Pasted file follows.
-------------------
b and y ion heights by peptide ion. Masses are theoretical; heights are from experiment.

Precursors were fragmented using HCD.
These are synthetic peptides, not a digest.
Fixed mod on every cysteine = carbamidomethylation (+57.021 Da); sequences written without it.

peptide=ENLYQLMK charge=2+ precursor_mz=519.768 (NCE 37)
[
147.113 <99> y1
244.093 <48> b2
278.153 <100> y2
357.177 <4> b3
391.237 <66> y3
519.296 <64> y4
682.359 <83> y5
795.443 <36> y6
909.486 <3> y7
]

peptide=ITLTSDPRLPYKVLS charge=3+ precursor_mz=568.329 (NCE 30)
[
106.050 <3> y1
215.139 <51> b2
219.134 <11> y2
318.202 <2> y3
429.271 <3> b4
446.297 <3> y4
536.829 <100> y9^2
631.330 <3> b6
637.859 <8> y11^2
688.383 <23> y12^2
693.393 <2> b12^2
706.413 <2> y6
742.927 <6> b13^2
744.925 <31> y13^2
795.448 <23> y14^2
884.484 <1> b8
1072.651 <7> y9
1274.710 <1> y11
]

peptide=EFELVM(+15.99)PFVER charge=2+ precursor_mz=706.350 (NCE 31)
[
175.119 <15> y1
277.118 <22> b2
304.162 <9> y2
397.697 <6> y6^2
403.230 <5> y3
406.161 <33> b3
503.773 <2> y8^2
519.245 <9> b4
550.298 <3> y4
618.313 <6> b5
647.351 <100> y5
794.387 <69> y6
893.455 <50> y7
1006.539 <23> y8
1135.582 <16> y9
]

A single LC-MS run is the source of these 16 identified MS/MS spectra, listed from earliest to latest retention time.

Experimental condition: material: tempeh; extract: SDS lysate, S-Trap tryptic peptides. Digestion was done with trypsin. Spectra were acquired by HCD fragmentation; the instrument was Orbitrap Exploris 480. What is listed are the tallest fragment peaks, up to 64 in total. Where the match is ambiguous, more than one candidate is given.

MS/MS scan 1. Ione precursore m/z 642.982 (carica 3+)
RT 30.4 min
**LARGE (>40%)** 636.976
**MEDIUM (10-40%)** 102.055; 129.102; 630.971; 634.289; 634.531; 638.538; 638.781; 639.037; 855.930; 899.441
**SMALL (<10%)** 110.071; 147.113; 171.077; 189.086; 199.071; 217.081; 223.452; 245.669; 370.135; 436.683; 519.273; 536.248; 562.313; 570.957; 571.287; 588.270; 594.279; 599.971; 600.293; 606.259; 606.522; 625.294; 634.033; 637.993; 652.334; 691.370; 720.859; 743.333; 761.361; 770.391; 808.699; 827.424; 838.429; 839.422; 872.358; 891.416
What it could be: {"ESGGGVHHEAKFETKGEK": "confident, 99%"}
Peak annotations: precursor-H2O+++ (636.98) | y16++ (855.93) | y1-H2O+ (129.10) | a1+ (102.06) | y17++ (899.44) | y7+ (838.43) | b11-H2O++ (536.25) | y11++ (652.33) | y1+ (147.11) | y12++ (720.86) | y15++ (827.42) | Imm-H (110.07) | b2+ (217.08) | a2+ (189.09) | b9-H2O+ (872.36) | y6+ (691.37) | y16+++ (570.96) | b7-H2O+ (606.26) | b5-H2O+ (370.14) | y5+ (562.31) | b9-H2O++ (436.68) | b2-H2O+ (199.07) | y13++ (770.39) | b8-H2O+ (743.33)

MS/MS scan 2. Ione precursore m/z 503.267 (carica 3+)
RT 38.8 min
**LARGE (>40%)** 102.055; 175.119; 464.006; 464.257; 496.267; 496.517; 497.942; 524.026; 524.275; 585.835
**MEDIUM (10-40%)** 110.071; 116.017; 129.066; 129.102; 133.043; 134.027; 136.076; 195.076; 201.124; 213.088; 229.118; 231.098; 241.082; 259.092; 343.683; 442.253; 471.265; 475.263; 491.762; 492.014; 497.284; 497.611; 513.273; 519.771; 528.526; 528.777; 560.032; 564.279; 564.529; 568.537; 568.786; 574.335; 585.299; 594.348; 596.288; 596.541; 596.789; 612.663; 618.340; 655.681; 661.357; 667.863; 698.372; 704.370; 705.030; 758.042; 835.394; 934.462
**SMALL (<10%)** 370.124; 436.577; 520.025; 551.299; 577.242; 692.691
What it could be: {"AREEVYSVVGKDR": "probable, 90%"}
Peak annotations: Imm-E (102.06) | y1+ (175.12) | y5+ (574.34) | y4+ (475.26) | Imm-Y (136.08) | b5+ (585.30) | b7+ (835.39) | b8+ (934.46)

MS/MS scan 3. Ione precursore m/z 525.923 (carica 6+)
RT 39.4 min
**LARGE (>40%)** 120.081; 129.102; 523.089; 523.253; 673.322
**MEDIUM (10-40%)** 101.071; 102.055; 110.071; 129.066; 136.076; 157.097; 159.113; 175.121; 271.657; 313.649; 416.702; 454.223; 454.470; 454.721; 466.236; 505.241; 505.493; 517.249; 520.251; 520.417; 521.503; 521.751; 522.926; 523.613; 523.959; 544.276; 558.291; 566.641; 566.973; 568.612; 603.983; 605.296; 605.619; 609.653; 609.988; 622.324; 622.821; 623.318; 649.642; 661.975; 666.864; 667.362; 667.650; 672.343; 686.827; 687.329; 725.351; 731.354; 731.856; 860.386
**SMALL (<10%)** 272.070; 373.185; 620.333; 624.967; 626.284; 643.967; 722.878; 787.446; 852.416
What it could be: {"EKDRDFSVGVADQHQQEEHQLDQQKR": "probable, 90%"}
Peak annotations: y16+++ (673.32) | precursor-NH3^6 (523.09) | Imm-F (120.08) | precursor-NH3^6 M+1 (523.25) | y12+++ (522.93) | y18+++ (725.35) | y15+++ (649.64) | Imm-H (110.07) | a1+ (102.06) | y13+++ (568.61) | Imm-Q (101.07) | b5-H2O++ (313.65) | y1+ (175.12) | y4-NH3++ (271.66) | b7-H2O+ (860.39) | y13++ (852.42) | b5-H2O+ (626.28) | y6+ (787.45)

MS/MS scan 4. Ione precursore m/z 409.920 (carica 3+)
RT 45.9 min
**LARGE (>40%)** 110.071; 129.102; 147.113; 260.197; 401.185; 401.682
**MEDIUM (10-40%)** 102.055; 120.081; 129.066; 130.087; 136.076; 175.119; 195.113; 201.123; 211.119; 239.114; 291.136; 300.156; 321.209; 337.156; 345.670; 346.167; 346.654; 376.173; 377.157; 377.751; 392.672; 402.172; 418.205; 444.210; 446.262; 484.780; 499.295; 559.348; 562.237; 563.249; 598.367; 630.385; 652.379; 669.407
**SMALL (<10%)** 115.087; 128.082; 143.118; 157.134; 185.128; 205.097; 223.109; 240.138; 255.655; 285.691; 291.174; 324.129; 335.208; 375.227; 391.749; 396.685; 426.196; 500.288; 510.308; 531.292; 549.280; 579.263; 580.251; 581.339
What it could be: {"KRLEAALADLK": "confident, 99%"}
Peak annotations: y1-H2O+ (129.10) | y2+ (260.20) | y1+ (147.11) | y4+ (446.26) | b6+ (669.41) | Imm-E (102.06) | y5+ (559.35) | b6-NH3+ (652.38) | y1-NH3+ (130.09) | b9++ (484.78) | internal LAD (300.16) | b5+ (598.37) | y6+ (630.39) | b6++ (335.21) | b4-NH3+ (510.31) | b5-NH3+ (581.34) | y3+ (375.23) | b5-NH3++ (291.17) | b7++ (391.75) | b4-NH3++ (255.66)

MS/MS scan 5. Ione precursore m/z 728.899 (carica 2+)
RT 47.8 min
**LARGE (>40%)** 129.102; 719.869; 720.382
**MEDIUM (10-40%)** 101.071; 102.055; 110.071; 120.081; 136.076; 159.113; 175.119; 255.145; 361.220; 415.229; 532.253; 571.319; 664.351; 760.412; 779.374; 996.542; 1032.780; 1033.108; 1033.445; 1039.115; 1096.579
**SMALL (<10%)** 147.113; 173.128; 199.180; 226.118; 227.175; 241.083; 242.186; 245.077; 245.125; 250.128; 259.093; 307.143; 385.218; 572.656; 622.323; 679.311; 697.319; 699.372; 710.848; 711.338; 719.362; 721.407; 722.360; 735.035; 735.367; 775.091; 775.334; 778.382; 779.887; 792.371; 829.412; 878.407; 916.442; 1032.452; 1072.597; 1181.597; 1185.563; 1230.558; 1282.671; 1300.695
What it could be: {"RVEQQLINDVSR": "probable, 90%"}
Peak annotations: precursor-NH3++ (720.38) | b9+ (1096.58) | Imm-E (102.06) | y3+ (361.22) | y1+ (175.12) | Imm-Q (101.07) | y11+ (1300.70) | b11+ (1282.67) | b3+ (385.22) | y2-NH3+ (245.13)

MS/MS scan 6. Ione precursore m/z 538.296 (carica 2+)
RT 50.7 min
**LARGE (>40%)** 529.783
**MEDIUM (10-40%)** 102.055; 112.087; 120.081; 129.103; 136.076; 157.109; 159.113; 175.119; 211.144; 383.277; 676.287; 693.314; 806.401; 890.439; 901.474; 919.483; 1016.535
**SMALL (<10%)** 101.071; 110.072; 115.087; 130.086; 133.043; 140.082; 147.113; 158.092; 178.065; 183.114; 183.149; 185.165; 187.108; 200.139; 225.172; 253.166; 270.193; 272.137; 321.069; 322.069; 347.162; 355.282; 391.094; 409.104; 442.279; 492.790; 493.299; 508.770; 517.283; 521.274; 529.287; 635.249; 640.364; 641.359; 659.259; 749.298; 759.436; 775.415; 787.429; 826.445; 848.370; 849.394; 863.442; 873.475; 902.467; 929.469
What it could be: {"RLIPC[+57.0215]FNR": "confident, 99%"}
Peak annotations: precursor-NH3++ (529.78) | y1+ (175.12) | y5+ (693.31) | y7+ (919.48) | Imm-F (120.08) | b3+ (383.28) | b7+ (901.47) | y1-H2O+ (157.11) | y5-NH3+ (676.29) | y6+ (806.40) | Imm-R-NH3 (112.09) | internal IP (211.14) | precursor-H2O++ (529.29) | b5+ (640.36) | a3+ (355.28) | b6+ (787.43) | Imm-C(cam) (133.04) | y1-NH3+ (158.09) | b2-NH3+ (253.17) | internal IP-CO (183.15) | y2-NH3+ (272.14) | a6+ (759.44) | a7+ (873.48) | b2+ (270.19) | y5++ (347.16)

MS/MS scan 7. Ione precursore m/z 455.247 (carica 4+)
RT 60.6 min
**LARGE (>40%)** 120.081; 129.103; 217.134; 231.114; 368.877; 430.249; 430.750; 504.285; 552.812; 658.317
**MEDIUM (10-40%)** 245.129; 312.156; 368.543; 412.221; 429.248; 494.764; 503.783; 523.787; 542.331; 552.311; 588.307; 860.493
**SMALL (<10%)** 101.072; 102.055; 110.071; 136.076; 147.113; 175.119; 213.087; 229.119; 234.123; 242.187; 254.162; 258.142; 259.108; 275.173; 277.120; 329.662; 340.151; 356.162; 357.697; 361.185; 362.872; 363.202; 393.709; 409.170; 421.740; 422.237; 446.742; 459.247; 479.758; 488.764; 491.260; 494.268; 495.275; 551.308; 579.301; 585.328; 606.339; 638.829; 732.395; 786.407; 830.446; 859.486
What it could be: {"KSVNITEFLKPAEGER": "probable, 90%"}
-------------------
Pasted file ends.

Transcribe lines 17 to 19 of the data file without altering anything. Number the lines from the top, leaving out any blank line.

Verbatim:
peptide=ITLTSDPRLPYKVLS charge=3+ precursor_mz=568.329 (NCE 30)
[
106.050 <3> y1